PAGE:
He’s been watching, but former NRL chief executive David Gallop isn’t interested in talking about his successor’s departure from the role.
Rugby league boss Dave Smith announced his resignation on Tuesday, bringing an end to his polarising three years at the helm since taking over after Gallop walked away in 2012.
“I obviously keep an eye on what’s happening, but I’ve got absolutely nothing to say about Dave or John Grant or the ARL Commission (ARLC) today,” the Football Federation Australia chief said in Sydney.
“Today for us is about football.”
Gallop’s decade-long reign as the sport’s top administrator far exceeded Smith’s three years in charge, although there are uncomfortable similarities.
Just as there have been rumours of a fallout between Smith and ARLC chairman John Grant, Gallop’s tensions with Grant were well publicised.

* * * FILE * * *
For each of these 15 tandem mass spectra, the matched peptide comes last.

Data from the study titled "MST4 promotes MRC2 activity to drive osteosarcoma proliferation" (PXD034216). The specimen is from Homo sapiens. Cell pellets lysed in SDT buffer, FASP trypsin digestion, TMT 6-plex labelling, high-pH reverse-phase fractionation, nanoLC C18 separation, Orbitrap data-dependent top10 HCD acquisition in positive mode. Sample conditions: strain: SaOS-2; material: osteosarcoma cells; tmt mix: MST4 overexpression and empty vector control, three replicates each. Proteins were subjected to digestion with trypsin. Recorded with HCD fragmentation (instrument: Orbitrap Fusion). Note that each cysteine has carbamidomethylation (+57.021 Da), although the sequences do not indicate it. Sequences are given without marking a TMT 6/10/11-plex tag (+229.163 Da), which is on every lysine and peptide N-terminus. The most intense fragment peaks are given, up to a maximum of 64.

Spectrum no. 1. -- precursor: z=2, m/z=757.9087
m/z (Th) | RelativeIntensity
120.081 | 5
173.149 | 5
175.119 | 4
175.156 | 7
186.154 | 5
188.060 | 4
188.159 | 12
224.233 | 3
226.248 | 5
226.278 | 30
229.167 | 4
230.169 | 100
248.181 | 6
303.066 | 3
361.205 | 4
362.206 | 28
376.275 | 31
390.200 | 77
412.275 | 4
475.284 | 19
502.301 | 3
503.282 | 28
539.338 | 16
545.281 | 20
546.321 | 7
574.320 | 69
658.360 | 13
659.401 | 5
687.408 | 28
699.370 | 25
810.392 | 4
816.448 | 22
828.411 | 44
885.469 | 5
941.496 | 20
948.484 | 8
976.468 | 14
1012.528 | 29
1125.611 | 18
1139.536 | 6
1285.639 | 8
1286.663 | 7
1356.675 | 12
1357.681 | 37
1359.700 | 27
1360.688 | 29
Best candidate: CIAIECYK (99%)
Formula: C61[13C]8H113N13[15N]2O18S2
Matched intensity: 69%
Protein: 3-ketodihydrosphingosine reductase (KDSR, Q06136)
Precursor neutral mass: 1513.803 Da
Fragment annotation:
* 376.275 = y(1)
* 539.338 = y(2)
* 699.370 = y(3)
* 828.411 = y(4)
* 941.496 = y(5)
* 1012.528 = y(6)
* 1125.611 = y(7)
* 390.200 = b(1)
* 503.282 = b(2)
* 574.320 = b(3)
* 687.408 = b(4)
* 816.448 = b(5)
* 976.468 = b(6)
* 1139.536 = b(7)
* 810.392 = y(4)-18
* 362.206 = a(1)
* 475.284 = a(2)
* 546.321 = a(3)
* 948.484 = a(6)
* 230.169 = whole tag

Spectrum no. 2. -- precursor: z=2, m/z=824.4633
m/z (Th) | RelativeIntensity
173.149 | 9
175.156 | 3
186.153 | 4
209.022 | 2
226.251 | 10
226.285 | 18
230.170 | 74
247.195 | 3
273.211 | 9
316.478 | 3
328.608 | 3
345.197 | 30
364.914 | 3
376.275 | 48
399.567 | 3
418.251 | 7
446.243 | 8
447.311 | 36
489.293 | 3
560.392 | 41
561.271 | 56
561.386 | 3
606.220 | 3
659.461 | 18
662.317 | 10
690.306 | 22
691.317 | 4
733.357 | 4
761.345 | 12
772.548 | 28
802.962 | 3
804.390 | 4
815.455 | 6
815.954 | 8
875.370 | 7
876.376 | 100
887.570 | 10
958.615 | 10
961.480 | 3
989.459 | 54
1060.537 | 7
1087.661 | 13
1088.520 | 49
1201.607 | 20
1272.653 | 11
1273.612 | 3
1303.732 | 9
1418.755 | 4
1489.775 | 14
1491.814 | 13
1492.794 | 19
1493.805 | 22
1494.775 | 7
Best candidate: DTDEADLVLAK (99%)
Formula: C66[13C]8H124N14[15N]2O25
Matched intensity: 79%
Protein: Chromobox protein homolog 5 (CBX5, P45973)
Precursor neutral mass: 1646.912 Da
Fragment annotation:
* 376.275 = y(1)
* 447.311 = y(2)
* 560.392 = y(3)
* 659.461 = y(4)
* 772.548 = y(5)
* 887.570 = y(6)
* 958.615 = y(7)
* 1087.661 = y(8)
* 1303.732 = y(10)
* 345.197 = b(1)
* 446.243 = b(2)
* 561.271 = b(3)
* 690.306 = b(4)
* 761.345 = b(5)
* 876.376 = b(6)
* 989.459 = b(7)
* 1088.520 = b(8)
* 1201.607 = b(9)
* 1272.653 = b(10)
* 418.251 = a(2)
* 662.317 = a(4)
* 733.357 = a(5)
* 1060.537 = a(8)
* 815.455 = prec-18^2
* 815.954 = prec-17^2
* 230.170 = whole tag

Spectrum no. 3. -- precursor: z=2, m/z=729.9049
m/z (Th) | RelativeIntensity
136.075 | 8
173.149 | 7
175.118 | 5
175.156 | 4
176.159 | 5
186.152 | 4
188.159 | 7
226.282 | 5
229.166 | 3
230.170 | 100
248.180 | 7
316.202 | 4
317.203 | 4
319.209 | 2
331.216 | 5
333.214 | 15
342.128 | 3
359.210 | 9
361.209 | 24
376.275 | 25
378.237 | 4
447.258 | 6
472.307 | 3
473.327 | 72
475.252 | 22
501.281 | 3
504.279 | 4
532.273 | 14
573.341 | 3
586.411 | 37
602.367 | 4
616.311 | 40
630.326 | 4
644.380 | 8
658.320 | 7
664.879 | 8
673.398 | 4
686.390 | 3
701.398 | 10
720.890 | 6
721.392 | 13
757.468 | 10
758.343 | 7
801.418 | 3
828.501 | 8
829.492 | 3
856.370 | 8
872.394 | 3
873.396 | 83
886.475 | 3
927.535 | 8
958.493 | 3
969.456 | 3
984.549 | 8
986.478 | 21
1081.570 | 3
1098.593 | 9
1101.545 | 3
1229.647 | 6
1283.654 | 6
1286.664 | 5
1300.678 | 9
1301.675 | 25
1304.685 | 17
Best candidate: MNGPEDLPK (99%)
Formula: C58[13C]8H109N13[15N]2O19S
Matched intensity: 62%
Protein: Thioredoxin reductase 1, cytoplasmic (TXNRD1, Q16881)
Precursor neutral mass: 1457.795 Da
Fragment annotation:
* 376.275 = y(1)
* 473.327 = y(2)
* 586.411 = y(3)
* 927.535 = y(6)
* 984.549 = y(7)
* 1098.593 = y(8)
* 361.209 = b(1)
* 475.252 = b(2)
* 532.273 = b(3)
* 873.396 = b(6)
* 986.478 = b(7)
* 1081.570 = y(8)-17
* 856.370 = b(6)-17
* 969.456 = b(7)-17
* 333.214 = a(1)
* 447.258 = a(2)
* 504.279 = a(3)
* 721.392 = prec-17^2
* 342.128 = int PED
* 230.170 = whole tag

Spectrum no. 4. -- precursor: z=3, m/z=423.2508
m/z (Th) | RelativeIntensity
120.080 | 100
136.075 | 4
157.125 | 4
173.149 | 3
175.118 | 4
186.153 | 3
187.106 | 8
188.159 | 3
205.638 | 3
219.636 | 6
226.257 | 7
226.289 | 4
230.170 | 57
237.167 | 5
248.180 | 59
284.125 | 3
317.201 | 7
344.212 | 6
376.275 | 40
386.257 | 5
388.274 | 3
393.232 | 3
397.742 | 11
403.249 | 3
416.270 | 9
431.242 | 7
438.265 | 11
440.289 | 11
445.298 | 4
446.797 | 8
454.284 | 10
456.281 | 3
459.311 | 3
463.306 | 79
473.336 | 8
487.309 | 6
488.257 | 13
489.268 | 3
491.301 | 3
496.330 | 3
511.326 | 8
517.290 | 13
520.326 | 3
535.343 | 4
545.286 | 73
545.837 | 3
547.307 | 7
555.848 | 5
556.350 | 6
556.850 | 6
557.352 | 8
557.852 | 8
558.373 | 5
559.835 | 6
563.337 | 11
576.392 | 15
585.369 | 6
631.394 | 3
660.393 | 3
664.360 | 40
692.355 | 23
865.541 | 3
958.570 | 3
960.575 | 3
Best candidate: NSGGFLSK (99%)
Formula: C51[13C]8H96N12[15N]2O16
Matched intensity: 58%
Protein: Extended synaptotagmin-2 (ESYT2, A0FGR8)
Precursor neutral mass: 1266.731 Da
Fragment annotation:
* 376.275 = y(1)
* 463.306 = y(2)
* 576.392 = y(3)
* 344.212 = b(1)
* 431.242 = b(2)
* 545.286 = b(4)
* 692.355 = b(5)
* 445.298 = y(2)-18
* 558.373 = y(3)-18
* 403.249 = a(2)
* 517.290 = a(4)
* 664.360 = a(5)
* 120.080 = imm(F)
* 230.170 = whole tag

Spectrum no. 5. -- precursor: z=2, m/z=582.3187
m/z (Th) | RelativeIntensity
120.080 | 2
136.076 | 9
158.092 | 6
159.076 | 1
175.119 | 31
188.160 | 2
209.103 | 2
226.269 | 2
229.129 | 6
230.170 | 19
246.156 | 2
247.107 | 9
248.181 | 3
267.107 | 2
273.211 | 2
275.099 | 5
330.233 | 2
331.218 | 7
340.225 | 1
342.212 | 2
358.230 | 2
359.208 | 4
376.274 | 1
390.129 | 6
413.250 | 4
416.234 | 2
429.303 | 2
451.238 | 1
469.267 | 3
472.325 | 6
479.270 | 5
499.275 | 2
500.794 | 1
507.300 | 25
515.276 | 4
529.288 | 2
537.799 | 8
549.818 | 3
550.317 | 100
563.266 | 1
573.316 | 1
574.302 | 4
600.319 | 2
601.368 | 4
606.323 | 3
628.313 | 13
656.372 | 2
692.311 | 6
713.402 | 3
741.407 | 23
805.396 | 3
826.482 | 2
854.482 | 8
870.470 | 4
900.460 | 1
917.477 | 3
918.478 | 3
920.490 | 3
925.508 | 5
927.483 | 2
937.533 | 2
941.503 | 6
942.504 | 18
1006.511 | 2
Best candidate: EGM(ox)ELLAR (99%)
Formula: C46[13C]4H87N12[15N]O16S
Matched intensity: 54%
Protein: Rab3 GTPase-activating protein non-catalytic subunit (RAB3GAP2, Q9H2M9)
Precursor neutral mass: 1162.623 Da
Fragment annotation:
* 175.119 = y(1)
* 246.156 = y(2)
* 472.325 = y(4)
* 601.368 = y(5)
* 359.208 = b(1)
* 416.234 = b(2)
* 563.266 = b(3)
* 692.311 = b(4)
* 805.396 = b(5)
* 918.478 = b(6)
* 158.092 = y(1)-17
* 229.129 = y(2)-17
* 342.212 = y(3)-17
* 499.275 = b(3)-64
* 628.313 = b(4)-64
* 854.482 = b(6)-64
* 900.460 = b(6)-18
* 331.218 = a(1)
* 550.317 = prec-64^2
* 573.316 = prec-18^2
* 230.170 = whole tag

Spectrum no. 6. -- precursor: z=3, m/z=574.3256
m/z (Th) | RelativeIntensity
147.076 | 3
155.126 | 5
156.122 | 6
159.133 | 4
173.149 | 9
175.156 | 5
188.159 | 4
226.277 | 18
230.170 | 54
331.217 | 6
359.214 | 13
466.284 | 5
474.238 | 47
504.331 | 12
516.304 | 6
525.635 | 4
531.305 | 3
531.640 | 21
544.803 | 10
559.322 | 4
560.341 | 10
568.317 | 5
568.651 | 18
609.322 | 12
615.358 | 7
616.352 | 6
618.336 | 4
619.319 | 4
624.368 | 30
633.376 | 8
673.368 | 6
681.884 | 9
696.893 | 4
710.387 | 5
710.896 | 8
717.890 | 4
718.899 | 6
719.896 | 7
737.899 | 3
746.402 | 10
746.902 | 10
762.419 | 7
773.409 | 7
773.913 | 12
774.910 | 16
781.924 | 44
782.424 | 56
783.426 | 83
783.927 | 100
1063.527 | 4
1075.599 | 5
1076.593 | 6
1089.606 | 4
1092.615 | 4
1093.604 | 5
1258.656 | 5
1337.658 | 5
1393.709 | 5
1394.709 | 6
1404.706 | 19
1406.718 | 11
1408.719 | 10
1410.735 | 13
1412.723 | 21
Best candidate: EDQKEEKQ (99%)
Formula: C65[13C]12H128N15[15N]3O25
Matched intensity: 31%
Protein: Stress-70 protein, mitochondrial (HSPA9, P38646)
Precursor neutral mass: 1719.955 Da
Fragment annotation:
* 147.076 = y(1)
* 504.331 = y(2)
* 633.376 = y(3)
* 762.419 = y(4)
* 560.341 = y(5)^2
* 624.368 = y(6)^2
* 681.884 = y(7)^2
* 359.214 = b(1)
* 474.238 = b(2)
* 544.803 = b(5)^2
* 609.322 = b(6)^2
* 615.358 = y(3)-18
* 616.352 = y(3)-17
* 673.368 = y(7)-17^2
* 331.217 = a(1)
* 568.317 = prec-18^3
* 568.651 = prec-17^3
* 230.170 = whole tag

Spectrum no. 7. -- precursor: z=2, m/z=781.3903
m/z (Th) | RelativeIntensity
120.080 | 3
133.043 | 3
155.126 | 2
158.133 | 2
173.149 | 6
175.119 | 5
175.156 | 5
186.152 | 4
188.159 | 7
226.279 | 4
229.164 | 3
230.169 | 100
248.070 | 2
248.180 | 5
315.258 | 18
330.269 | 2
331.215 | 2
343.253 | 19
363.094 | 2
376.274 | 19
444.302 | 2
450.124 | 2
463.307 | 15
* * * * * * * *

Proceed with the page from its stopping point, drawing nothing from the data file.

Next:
Gallop found himself isolated and ultimately squeezed out of the sport’s decision-making process in June 2012, when the long-time figurehead was suddenly required to report to the newly elected Grant and seven-person commission installed earlier that year to run the game.
His exit was said to be by mutual agreement, although Grant accused the NRL of being too “reactive” and pushed the need for a fresh approach.
That included a crucial new TV deal, an area that had attracted Smith recent criticism.
Smith’s handling of broadcast negotiations came under fire when he signed a new free-to-air TV deal with the Nine Network before an agreement was reached over pay-TV rights.
The Welsh-born former banker was also often at odds with clubs over the direction of the game and how revenue was divided up.
During Gallop’s controversial time in charge, he dealt with betting scams, sex, drug and assault cases involving players, and most famously the Melbourne salary cap scandal.
He laughed when asked whether he would like the job back, then declined to answer further questions.
“As I say, I’ve got nothing further to say about that. I don’t want to talk about that.”
Grant takes over as interim CEO while a search is conducted for a successor.